The federal government expects its decision on whether to approve Pacific NorthWest LNG to come by "mid- to late summer," according to a report from Bloomberg News.
In an interview on Monday in Japan, Natural Resources Minister Jim Carr said Petronas is expected to file the latest set of information to the Canadian Environmental Assessment Agency soon.
“Very shortly after that, the clock begins to tick,” Carr told a reporter. “The government of Canada has given its assurance that a decision will be made within 90 days of that moment.”
Canadian officials with Pacific NorthWest LNG couldn't be immediately reached for comment.
In March, the federal government pushed pause button on a final decision for the project, delaying it by three months after requesting more information on the project's environmental and Aboriginal impacts.
The project would source gas from the North Peace to an export terminal at Lelu Island, and has a total valuation of $36 billion.
Canadian officials with Pacific NorthWest LNG couldn't be immediately reached for comment, nor could officials with CEEA.
The project would source gas from the North Peace, and has a total valuation of $36 billion.
Meanwhile, the Pembina Institute says the climate change concerns about Pacific NorthWest LNG must be addressed in order for the project to be a viable, long-term source of employment for the the province.
We need to make sure there is a plan in place for the province to hit its targets, and also that we are doing everything we can to minimize emissions from this project,” said Matt Horne, the institute’s associate B.C. director. “That puts the province and country in a better position both from an economic and climate perspective in the long-run. If we look at the sustainability of those jobs, then making decisions in the right way today helps us in the long-run.”
He added: “I look at where the world is headed in terms of moving away from fossil fuels towards cleaner sources of energy, and the role (fossil fuels) are going to play in Canada’s and the global economies is likely to be declining. I think it is important for Canada and B.C. to be prepared for that shift, making sure our economies are prepared to compete in a world that does not need as many fossil fuels.”
Last week, Michael Culbert, president of PNW, said Petronas and its partners hope to make a final decision within months on whether to build what could be Canada’s first liquefied natural gas export project, although further delays to the environmental review could push that timeline back as proponents await the CEAA's decision
Project proponents suggest Pacific NorthWest LNG would provide up to 330 direct operational long-term jobs, about 300 local spin-off jobs and roughly 4,500 peak-construction jobs.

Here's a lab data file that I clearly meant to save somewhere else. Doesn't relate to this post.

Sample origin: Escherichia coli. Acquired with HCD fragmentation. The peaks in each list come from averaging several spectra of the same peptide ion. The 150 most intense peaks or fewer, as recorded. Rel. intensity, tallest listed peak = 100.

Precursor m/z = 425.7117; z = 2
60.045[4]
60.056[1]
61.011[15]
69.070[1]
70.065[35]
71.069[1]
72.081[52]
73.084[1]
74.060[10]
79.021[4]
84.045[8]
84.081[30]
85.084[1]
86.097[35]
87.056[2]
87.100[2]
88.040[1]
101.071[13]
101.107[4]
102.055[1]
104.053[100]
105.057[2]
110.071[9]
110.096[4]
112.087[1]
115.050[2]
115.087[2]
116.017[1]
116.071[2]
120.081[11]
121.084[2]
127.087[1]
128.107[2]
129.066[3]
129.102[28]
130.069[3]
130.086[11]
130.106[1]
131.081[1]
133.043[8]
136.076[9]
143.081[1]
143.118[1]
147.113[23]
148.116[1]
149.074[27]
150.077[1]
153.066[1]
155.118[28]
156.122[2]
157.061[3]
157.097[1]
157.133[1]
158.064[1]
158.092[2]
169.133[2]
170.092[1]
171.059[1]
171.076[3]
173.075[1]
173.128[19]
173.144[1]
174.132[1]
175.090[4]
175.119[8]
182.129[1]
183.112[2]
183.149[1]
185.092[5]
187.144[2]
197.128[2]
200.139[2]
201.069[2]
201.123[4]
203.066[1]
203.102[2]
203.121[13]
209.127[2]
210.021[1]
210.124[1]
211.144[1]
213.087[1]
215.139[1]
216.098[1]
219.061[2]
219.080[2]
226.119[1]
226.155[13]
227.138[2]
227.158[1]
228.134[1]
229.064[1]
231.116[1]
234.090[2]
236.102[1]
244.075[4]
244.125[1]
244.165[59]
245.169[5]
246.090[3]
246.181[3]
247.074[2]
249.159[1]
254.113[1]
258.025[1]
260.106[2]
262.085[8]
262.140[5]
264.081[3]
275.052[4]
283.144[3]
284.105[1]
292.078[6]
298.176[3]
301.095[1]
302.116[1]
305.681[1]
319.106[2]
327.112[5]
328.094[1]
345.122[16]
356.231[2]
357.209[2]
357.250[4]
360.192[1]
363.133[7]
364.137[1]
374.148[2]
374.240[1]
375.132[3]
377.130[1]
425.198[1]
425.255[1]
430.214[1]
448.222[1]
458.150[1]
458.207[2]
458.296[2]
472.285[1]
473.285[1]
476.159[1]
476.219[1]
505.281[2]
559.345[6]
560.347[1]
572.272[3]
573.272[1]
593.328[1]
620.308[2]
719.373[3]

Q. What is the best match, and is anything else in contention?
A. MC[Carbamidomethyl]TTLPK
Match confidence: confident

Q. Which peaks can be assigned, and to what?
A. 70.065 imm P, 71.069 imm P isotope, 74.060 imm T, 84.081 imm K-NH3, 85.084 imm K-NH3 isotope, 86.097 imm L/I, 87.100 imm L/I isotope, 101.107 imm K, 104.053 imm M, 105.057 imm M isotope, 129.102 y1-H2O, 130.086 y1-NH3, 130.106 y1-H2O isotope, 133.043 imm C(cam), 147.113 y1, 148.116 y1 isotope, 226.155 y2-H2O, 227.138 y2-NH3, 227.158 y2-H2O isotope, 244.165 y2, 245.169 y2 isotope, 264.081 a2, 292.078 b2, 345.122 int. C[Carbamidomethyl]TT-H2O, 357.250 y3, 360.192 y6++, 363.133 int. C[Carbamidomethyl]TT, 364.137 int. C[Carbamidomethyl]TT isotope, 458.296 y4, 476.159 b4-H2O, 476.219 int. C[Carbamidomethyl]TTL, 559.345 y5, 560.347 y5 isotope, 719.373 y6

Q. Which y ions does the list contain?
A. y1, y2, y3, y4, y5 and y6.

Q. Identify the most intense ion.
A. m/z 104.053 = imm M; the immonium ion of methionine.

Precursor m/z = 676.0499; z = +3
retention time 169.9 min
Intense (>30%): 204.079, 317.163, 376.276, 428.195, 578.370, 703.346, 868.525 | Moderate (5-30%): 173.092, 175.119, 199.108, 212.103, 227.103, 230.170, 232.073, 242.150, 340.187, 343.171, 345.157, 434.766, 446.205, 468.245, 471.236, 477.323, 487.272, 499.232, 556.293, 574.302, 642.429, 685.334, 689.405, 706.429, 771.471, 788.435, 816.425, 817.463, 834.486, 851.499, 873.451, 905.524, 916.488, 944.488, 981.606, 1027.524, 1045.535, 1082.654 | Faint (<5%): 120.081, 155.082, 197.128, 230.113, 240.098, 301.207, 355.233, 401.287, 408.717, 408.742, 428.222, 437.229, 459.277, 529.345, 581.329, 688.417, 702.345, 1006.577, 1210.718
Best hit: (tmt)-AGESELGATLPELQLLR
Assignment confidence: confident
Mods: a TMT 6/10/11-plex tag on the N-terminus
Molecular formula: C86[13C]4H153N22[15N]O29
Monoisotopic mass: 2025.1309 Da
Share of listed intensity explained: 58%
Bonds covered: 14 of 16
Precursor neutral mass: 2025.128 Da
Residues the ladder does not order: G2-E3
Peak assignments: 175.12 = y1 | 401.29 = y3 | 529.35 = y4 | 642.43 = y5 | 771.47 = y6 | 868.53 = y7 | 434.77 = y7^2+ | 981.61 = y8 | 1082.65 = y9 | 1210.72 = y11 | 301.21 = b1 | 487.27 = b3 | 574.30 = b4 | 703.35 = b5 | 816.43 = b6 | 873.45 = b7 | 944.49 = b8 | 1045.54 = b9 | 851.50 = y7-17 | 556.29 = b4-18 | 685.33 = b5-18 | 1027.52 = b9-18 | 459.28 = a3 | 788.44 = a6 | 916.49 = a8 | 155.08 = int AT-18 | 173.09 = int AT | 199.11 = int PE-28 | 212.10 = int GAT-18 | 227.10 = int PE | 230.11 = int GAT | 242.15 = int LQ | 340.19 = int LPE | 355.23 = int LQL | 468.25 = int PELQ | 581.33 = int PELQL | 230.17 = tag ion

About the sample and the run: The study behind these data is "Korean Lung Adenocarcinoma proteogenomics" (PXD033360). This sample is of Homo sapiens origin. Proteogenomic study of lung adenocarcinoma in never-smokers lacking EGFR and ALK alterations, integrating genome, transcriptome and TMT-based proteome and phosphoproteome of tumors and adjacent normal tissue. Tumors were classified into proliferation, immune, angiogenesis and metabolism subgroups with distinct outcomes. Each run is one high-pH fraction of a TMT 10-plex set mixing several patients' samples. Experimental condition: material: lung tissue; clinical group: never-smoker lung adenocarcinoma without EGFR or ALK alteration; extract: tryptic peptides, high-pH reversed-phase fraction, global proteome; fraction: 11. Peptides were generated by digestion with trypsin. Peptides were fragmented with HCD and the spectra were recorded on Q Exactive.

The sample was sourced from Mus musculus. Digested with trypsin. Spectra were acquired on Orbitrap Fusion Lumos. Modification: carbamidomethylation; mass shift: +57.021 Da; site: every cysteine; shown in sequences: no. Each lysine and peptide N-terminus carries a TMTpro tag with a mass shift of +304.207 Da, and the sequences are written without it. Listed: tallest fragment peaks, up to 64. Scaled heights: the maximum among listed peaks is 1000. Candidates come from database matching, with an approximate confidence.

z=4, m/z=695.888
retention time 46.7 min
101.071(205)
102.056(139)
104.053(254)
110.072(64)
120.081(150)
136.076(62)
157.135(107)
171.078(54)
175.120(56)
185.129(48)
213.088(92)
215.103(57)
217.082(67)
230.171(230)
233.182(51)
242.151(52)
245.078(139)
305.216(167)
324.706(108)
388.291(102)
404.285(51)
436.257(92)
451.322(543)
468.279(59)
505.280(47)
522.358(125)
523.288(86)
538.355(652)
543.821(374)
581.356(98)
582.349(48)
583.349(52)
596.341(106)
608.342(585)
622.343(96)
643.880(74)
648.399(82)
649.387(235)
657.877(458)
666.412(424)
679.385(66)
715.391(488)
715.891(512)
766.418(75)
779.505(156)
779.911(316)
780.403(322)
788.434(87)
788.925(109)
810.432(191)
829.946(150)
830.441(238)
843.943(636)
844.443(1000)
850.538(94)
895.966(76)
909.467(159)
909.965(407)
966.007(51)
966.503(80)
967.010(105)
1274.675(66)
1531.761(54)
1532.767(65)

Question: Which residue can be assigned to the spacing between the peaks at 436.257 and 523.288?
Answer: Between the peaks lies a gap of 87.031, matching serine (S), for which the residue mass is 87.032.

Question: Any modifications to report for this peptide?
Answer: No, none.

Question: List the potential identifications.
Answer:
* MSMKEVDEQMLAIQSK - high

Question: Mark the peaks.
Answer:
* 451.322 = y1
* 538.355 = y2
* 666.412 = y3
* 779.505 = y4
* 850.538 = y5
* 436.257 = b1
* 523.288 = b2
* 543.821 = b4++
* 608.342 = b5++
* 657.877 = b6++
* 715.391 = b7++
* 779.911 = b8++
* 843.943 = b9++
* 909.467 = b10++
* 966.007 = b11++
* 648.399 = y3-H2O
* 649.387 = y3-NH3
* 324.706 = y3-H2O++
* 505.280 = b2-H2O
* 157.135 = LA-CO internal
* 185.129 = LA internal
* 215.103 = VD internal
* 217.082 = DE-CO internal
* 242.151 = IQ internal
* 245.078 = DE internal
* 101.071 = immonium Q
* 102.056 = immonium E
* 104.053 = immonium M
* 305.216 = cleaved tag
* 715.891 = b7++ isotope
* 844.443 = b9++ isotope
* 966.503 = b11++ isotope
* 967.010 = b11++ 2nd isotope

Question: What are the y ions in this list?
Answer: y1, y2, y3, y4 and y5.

According to the Pembina Institute, in an increasingly carbon-sensitive world economy the greenhouse gas (GHG) emissions from the proposed LNG project and its associated upstream activity are significant, representing material challenges to B.C.’s and Canada’s ability to meet their climate change targets. The province has legislated targets to reduce GHG emissions 33 per cent below 2007 levels by 2020 and 80 per cent below 2007 levels by 2050.
For B.C. particularly, the project and the associated upstream activity as designed under current policy makes achieving its 2050 target an implausible scenario, says the Pembina Institute, which also expects methane emissions from associated upstream operations are underestimated based on the latest findings of the Intergovernmental Panel on Climate Change and the U.S. Environmental Protection Agency.
Horne said: “It really is important to apply a climate test, and so we are supportive of the federal government moving down this path, and the key questions we think should be asked as part of that test is ‘does the project fit within the plan to meet targets,’ and ‘are the project’s emissions being minimized.’ Unfortunately, the answer is ‘no’ to both those questions in this case.
In its current form, he added, the Pembina Institute believes the PNW LNG project should not proceed. However, he also believes opportunity exists in B.C. to move ahead with the project if there are in place stronger policies and stronger regulatory decisions from government.
The B.C. Climate Leadership Team (of which Horne was a member) released recommendations to government in December aimed at enabling the province to achieve legislated climate targets, maintain a strong economy, mitigate negative impacts on vulnerable residents, as well as maintain B.C.’s world-leading climate-policy reputation.
As they relate to Pacific NorthWest LNG, the recommendations include increasing the province’s carbon tax by $10 per tonne per year starting in 2018 and expanding coverage in 2021, developing policies to protect emissions-intensive, trade-exposed sectors, setting a goal of reducing methane emissions from upstream gas production by 40 per cent within five years, as well as directing BC Hydro to develop an electrification strategy for LNG and upstream natural gas.
-- Staff, with files from Daily Oil Bulletin